Brig. Gen. Albert Jenkins (left) and Maj. Gen. Robert Rodes led Ewell’s push into Pennsyl-
vania. On June 27, Jenkins secured Mechanics-
burg and Rodes temporarily occupied Carlisle. (Virginia Military Institute)

As in his earlier incursion into enemy turf, Lee audaciously divided his army to facilitate achieving his goal. Marching north on June 27 from the Chambersburg area, Maj. Gen. Robert E. Rodes’ Division of the Second Corps seized Carlisle. Well in advance, Brig. Gen. Albert G. Jenkins, commanding Ewell’s mounted infantry brigade, secured Mechanicsburg, from which the Confederates could threaten Harrisburg from the west. There remained a problem, however—Harrisburg was situated on the eastern bank of the Susquehanna River. Any attempt to seize the capital would require a frontal assault on the thousands of New York and Pennsylvania militiamen who defended the heights on the western shore. Thus, Ewell sent Early’s division east through Gettysburg to seize York, a valuable prize with its railroad warehouses, road network, and general prosperity.

On June 26, Early drove the defending 26th PVM from Gettysburg, capturing 175 soldiers without losing a man. He deemed the state emergency militia “so utterly inefficient” that, on his initiative, he decided to seize the Columbia Bridge instead of destroying it as ordered. So, on Saturday night on the Jacob Altland Farm at Farmers, Early issued his orders to Gordon to secure the bridge. As he later wrote, the crusty Virginian now planned to march across the river into Lancaster County, seize the 1,000 horses rumored to have been taken to safety there, and then march up roads paralleling the eastern riverbank to threaten Harrisburg’s relatively undefended rear.

The Columbia Bridge was a prize worth controlling. A series of ferries had served travelers between Wrightsville and Columbia from colonial days until 1812 when businessmen in the latter town had commissioned a toll bridge. Ice floes had knocked it off its foundations two decades later and partially wrecked it. The replacement bridge, opened in 1832 using much of the wood from its predecessor, spanned 5,620 feet. The massive, 40-foot-wide structure contained a roadway for the Philadelphia–Pittsburgh turnpike, tracks for the Pennsylvania Railroad that intersected the Northern Central Railway at Wrightsville, and a two-level towpath that connected the Pennsylvania Main Line Canal in Lancaster County to the Susquehanna and Tidewater Canal along the western riverbank in York County.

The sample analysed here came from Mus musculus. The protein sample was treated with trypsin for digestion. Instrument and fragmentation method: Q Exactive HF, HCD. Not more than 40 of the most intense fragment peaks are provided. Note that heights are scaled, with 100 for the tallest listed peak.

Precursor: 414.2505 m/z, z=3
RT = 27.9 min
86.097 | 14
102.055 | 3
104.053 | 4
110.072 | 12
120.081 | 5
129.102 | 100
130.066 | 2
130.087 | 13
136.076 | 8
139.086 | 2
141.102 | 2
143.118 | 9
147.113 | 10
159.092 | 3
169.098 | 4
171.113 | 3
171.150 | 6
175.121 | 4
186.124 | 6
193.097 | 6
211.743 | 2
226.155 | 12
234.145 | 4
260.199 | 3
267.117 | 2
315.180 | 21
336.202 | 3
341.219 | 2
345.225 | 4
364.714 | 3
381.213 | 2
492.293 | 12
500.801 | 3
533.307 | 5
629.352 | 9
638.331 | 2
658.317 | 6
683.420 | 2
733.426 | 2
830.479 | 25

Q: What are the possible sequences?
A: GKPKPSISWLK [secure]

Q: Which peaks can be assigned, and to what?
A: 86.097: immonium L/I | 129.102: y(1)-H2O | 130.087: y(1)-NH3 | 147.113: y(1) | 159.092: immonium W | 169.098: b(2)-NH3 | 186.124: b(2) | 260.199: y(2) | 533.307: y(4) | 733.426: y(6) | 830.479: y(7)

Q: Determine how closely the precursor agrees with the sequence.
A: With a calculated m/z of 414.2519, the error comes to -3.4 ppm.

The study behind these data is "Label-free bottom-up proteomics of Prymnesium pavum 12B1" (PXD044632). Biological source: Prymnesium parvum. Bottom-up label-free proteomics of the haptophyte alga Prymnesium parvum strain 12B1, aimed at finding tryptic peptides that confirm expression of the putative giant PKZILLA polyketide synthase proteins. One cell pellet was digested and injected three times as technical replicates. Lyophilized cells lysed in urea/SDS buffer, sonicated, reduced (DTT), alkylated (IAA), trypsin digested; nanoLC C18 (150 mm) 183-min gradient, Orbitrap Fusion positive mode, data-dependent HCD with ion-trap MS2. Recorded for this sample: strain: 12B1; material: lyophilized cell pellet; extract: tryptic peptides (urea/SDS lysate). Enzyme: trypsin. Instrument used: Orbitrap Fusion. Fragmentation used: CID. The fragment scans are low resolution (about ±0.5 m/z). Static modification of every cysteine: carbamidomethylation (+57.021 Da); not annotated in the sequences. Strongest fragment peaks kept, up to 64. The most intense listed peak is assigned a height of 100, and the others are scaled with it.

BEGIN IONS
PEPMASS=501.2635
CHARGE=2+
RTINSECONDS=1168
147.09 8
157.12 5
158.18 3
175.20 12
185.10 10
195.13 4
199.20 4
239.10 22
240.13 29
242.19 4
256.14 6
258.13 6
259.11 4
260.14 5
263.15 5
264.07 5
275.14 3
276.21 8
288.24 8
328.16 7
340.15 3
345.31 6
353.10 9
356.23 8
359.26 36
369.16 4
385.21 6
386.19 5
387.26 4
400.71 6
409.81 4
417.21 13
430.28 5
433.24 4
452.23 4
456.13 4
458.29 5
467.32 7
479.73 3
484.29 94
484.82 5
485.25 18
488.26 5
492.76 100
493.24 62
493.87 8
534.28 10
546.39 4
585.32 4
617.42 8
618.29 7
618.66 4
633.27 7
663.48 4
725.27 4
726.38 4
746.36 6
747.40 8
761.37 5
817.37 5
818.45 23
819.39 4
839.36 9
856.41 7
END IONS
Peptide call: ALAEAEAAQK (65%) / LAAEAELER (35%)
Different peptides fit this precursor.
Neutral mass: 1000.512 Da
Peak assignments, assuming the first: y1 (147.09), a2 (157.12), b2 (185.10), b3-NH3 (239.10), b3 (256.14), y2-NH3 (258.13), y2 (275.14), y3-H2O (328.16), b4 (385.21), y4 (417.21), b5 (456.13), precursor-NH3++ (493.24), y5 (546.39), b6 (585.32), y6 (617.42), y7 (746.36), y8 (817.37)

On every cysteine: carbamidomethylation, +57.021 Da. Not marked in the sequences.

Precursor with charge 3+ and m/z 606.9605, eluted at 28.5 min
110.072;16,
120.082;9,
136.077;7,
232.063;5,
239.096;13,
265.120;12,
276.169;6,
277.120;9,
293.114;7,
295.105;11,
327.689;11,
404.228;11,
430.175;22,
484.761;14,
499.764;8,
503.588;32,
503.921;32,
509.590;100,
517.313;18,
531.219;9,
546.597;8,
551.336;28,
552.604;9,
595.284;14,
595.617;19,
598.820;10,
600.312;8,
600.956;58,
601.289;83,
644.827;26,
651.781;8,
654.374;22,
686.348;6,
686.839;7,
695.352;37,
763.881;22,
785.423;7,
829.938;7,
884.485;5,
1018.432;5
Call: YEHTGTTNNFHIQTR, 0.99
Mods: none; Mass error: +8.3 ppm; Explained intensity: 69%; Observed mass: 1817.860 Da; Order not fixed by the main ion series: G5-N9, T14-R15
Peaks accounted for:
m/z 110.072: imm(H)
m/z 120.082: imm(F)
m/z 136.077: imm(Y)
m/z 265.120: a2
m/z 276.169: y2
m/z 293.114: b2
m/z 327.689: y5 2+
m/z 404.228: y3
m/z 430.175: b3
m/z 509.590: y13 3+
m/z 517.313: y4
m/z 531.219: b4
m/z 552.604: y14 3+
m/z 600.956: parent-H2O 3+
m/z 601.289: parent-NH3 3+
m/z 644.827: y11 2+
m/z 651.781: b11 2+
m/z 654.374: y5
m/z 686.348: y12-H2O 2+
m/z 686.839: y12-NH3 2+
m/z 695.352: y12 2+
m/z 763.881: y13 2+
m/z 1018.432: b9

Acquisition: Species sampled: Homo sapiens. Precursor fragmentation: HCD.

The Columbia Bank, the bridge’s owner, made a hefty profit charging tolls to cross the river—$1.50 for a wagon and six horses; 6 cents for each pedestrian. Strategically, it was the only bridge between Harrisburg and Conowingo, Md., and the few viable fords in York County were unusable because recent rains had swollen the river.

This illustration of the hotly contested Susquehanna River span, titled “View of Columbia–From Wrightsville” predated the June 1863 showdown between John Gordon and Pennsylvania militia, home guardsmen, and other defenders. The canal that lined the river here is seen in the foreground. (Lancaster Historical Society)

Gordon’s Brigade, which Ewell tasked with quick-marching eastward to take the vulnerable bridge, consisted of the 13th, 26th, 31st, 38th, 60th, and 61st Georgia Infantry. York’s Democratic chief burgess, newspaperman David Small, had negotiated with Gordon on Saturday night, so Gordon knew as he marched east from Farmers on Sunday that he likely would take York without firing a shot. Behind a small screen of Virginia cavalry, Gordon’s pioneers and the 50-man vanguard of the Colonel Clement A. Evans’ 31st Georgia arrived in York at 10 a.m as church bells summoned the citizens to Sunday worship services. Most rushed into the streets or had already decided to skip church to watch the oncoming procession. Many had hidden or buried their valuables, and the banks had sent their holdings to safety.